The Yukon government and the City of Whitehorse have signed a new tourism agreement in a renewed commitment to collaborate on tourism projects in Whitehorse through the signing of a Memorandum of Understanding (MOU), according to a press release.
The statement said the new agreement identifies a number of opportunities for the city and the territorial government to “work together and share information and resources in the promotion and development of Whitehorse and the Yukon as vibrant tourism destinations.”
This is the first partnership agreement between the city and the Yukon government since 2017.
The statement said the agreement revives a tradition of close territorial and municipal collaboration on tourism matters.
Some items in the new agreement include support for local events and infrastructure and use of Travel Yukon’s marketing assets and expertise to grow the city’s tourism audience.
Others are exploring ways to boost and showcase arts and culture as well as promoting inclusion, diversity and reconciliation.
“The agreement also commits the two parties to an annual meeting to assess the previous year’s initiatives and cultivate new opportunities,” the statement said.
It adds that the MOU is an update of the previous agreement signed by the two parties in 2015 and is structured to better align with the Yukon tourism development strategy and the city’s strategic priority of tourism advocacy.
Tourism and Culture Minister John Streicker said the agreement reaffirms the government’s strong relationship with the City of Whitehorse.
“It is through alignment and collaboration that Whitehorse and the broader Yukon will benefit from the numerous socio-economic opportunities that tourism presents,” he said. “I am confident that our collaboration will build the Yukon’s tourism sector successfully and sustainably.”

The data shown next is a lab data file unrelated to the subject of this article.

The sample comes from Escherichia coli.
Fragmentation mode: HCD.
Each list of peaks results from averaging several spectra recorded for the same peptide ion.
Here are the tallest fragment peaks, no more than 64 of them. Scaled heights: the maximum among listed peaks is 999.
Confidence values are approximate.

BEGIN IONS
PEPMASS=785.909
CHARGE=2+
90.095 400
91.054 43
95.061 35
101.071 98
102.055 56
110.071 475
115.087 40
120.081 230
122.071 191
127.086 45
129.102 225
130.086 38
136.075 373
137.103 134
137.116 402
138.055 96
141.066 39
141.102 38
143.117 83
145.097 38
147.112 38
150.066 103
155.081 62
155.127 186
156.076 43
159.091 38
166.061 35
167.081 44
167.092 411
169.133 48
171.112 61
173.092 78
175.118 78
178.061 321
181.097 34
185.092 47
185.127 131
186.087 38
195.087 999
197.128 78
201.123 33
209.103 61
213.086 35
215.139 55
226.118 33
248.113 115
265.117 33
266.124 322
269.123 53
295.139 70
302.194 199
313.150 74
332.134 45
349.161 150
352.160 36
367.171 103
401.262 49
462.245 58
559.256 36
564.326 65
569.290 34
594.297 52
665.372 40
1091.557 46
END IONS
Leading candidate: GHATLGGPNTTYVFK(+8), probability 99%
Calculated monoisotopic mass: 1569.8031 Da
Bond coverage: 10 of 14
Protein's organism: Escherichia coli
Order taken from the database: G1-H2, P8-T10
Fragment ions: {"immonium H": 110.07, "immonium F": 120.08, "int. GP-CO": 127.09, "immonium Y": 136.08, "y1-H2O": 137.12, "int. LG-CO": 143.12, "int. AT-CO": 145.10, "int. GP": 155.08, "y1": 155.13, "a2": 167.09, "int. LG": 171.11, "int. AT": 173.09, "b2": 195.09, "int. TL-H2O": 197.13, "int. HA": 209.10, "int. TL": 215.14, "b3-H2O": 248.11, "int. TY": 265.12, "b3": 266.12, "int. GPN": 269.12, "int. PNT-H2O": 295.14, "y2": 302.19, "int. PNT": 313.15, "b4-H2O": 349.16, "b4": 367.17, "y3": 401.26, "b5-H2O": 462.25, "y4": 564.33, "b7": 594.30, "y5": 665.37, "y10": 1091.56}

Mayor Laura Cabott told the News the agreement is important for the city because “we are a tourist destination.”
“Tourism is the second largest industry next to mining and we have a very strong summer tourism industry,” she said.
Of all visitors to the territory, 68 per cent visit Whitehorse.
Cabott acknowledged that the tourism industry was hit hard during COVID-19 and noted that anything that could be done to support the industry is important.
“Working with Yukon government is key to that and always have been,” she said.
When the News asked of tourism numbers in the territory, she said the numbers are going up after the lifting of COVID-19 mandates with a number of tourists arriving in April and May. And with warm weather, she said, the city is beginning to see more visitors.
“I’m not sure we will go back to pre-pandemic numbers. We are not anticipating that yet for this year.”
On the agreement, Cabott explained there is no financial obligation binding the city with the Yukon government.
“It’s just a collaborative agreement and we are exploring tourism opportunities and showcasing Yukon arts and culture with focus on First Nations’ arts,” she said. “We both agreed to work together to address infrastructure needs to build more infrastructure and promote Whitehorse as a destination for meetings and conferences. This agreement will help fill those gaps.”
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